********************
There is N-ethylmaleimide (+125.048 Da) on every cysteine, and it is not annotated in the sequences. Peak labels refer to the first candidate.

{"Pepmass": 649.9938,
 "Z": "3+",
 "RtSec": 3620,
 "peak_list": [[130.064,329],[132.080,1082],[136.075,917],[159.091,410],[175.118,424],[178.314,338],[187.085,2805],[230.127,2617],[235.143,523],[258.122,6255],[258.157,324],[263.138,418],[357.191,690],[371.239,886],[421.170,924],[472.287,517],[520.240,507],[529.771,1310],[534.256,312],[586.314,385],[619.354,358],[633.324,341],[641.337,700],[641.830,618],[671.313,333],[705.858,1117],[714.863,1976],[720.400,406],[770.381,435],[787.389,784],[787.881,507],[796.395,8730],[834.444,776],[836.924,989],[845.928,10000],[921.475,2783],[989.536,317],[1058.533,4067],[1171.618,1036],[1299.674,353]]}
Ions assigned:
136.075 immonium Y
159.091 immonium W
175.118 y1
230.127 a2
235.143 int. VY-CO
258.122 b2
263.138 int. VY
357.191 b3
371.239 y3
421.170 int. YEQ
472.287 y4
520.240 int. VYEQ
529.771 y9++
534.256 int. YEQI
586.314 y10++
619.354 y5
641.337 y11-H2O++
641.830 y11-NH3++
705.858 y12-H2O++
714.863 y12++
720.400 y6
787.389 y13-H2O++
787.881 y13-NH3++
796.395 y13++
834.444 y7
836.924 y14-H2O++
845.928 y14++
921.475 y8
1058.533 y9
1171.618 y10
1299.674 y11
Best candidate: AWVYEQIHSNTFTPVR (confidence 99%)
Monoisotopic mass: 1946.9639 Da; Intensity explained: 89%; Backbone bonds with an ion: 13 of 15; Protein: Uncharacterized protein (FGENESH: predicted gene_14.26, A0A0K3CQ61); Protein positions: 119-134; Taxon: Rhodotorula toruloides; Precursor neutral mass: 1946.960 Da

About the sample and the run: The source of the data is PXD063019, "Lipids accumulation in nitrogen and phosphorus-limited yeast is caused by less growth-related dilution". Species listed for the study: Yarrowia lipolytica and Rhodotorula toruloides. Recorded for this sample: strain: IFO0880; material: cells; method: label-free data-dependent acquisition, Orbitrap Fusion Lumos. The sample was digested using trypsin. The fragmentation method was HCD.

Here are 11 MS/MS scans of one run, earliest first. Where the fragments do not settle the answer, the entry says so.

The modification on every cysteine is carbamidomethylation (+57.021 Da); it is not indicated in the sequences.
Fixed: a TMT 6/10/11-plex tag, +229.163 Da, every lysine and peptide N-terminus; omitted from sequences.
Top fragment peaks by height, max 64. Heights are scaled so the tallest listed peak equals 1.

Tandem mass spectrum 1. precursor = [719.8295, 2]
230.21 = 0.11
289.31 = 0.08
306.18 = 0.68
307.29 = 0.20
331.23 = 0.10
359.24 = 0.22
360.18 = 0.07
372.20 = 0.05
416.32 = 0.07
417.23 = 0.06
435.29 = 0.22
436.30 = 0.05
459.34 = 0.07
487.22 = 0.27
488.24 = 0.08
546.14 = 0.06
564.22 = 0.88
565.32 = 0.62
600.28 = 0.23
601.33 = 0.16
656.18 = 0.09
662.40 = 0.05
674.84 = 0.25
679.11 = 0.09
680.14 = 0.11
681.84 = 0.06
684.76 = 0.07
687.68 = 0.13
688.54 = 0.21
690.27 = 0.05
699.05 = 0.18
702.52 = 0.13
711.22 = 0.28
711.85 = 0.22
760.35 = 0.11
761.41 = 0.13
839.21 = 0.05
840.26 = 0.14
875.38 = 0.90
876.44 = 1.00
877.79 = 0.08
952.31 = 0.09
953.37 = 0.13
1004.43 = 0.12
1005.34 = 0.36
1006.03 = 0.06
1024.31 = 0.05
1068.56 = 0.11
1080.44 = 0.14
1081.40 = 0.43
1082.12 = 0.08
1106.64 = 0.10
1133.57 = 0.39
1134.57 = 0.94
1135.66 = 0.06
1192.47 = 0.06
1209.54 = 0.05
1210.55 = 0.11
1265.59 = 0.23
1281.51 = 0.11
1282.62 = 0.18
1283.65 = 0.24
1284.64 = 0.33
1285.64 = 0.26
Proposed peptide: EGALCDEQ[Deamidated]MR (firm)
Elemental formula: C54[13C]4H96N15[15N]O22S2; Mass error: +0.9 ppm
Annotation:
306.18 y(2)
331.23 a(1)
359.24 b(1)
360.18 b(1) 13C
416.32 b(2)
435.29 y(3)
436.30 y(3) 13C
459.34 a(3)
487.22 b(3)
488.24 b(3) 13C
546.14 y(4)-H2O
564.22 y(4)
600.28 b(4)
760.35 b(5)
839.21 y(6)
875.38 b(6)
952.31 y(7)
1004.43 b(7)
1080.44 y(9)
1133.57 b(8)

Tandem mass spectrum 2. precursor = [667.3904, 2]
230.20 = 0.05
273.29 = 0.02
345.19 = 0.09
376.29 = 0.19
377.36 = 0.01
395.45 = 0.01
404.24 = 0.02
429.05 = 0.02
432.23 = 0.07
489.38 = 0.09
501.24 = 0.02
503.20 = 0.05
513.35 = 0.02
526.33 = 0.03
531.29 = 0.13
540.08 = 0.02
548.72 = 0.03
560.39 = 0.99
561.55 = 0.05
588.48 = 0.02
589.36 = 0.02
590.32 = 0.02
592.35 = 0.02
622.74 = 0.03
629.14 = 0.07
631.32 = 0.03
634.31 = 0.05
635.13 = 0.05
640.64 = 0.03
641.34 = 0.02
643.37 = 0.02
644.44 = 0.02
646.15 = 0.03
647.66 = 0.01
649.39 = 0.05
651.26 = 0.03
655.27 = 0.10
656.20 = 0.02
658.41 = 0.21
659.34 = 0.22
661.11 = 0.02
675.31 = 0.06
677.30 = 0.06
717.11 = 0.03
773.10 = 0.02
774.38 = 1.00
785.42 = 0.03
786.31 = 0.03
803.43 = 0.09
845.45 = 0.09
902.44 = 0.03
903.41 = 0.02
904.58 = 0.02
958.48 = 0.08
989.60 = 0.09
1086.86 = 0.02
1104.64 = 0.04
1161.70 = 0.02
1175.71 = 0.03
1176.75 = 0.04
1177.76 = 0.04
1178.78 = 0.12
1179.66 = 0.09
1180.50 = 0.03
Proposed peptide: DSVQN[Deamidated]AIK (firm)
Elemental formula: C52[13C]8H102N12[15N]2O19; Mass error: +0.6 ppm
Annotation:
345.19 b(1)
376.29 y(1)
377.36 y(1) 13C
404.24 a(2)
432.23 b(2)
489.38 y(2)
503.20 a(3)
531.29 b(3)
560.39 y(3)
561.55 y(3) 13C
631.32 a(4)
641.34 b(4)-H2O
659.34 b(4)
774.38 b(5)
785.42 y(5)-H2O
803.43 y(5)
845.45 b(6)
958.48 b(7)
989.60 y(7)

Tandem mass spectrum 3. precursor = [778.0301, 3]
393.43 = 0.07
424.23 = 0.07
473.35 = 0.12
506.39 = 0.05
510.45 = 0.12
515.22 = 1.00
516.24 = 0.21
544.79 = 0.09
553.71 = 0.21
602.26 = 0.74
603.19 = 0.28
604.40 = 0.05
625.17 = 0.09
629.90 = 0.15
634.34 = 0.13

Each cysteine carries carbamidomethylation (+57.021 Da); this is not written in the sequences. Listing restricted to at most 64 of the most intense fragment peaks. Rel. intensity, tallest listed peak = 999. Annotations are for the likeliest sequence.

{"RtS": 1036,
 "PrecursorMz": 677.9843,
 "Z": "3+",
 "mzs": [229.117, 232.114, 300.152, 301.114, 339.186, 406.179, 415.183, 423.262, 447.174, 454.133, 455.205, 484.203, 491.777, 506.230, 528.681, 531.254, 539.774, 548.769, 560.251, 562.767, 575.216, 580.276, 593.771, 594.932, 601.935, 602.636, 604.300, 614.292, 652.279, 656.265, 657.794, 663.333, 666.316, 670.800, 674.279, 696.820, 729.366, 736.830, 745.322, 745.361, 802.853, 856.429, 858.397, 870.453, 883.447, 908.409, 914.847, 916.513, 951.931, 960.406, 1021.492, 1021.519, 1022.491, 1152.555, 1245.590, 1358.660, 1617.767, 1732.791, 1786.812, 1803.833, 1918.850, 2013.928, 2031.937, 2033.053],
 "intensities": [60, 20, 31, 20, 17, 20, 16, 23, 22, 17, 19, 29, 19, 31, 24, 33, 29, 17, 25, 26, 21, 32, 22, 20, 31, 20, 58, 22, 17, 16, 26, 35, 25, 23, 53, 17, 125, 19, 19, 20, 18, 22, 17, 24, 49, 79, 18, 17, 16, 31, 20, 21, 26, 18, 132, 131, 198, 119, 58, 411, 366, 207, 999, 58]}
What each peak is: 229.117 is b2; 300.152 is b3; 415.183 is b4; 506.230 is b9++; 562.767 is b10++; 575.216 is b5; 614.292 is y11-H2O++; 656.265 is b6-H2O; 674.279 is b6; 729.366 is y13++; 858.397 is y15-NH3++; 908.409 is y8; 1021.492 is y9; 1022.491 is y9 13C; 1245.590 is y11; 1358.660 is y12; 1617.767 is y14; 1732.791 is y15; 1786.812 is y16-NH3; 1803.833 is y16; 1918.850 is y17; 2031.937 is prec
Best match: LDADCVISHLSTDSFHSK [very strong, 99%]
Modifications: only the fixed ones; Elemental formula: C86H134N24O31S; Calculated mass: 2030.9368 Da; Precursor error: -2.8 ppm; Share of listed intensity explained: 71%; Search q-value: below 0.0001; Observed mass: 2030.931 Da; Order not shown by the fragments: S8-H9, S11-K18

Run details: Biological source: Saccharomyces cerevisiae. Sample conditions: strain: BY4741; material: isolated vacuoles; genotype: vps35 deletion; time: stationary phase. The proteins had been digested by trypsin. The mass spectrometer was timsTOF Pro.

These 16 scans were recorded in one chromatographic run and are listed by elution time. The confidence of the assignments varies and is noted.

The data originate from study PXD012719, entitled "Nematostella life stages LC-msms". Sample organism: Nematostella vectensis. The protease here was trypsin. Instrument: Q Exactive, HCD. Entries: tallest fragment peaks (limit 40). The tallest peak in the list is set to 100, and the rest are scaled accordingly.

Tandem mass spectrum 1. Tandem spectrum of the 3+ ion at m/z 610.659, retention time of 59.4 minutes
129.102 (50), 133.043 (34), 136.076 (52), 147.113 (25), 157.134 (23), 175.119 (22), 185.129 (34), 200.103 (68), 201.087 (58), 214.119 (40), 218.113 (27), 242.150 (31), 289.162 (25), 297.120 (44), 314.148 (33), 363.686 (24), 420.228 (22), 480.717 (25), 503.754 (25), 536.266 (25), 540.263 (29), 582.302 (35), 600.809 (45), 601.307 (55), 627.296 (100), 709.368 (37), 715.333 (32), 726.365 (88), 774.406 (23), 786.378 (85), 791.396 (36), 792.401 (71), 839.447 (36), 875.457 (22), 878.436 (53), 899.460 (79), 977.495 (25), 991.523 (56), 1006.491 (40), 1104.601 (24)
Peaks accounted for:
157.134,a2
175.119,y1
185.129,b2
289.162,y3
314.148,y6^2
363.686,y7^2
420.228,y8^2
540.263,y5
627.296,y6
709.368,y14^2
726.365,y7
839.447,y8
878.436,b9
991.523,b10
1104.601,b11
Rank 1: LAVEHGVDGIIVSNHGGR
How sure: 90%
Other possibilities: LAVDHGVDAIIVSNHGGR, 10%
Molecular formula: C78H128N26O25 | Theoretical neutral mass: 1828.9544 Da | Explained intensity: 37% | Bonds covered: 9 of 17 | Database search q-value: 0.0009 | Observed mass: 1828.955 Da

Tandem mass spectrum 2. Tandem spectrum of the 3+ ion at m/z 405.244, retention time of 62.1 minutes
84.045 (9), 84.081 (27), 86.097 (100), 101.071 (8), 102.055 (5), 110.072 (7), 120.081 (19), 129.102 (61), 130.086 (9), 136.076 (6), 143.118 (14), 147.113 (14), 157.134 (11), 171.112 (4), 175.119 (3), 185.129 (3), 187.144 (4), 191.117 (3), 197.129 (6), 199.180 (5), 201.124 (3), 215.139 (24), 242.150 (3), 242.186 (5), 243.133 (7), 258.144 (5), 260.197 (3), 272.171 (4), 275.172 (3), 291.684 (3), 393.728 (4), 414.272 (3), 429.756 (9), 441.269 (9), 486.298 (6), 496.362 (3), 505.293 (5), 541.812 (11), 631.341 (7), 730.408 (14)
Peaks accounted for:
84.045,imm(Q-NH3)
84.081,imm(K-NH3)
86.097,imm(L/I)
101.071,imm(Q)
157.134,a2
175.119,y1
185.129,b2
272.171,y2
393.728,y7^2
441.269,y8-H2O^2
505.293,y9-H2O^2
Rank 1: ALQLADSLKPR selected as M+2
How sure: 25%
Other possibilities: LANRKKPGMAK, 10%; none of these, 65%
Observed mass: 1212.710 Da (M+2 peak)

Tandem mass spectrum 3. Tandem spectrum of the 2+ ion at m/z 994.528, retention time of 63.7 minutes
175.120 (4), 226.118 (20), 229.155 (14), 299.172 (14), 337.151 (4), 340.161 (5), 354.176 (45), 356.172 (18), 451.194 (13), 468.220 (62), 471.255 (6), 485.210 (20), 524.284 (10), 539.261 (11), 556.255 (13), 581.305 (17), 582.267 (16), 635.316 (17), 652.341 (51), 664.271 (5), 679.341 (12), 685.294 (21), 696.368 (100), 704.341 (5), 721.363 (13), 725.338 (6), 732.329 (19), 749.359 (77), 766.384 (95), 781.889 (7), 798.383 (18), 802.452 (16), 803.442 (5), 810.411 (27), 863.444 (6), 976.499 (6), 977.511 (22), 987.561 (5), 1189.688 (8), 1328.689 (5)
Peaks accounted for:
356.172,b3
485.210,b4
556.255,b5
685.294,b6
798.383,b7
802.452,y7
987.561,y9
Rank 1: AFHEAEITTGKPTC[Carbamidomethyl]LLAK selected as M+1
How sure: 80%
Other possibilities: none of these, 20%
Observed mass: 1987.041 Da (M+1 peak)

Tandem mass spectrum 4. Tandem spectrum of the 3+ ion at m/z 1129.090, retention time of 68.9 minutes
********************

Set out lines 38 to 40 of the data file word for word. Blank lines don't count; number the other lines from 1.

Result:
Best candidate: AWVYEQIHSNTFTPVR (confidence 99%)
Monoisotopic mass: 1946.9639 Da; Intensity explained: 89%; Backbone bonds with an ion: 13 of 15; Protein: Uncharacterized protein (FGENESH: predicted gene_14.26, A0A0K3CQ61); Protein positions: 119-134; Taxon: Rhodotorula toruloides; Precursor neutral mass: 1946.960 Da

About the sample and the run: The source of the data is PXD063019, "Lipids accumulation in nitrogen and phosphorus-limited yeast is caused by less growth-related dilution". Species listed for the study: Yarrowia lipolytica and Rhodotorula toruloides. Recorded for this sample: strain: IFO0880; material: cells; method: label-free data-dependent acquisition, Orbitrap Fusion Lumos. The sample was digested using trypsin. The fragmentation method was HCD.